Film or Book: Prometheus (2012)
Mild spoilers ahead, so if you haven’t seen the film and you’re one of these people who has to go in “fresh”, to borrow from Frank Costanza, come back to this entry after you have.
What I learned about characterization:
- Like Ridley Scott’s other famous work featuring androids, Blade Runner in which they’re known as “replicants,” David’s morality is always a big question mark from the beginning. This questionable “is he evil or isn’t he?” motif runs throughout the film and leaves the audience guessing as to his true motivations and true allegiance because it shifts so much over the course of the film.
- Robots and androids traditionally lack human qualities like emotions, but David demonstrates both “good” qualities (like trying to help the crew at the outset, and later on, Elizabeth Shaw), as well as “evil” and sinister undertones (like when he secretly communicates with people who are supposed to be dead, leading characters to danger deliberately, etc.)
- His knowledge is boundless, but even when he learns new things and observes their effects (which he’s luckily immune to) the way he decides to use that newfound knowledge gives him dark edges that make him more frightening.
- In his performance, Michael Fassbender gives the character shades of Hal from 2001: A Space Odyssey and hearkens to that “are we in control of the machines or are they in control of us?” element, which, when done right, is definitely disturbing.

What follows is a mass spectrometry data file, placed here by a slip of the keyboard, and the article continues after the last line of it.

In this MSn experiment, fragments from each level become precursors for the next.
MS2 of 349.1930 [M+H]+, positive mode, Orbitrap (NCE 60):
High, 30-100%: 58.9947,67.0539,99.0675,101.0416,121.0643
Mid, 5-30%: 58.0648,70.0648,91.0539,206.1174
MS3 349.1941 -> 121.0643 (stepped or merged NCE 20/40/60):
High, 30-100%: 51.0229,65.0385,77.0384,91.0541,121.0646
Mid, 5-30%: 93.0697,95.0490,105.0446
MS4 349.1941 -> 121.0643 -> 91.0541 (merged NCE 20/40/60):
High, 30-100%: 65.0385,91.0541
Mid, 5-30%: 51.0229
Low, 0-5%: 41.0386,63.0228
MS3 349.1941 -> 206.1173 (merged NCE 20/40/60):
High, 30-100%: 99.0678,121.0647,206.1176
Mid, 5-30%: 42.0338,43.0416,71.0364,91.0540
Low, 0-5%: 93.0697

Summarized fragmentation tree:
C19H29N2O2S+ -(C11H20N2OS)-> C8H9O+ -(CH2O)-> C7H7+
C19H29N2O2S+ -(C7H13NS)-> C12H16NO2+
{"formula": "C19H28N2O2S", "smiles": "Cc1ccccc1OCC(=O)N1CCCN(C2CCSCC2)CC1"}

Say what you will about the film (and I know it disappointed many people, but this is more to highlight David as opposed to the film, so there ;-)), but Fassbender brings a chilling sense of sinister overtones to the role of David that plays with the audience. I think that to some people, they have no doubt that he is one of the villains of the film (without question, he is absolutely an antagonist, providing an opposing force to the well being and survival of the team) and he definitely plays by his own rules while making it seem like he’s a friend to the crew of the ship, but ultimately it’s the moral ambiguity of the character that makes him a character that could be a total villain, partial villain, or in some alternative analyses, part hero.
Social Media Break Update: Still playing computer games some of the time (although not nearly as much as the first few days last week), still feeling pangs of occasional worry that I’m “missing out” on something, but I’m beginning to relish in not feeling the pressure and urges to keep up with what’s going on.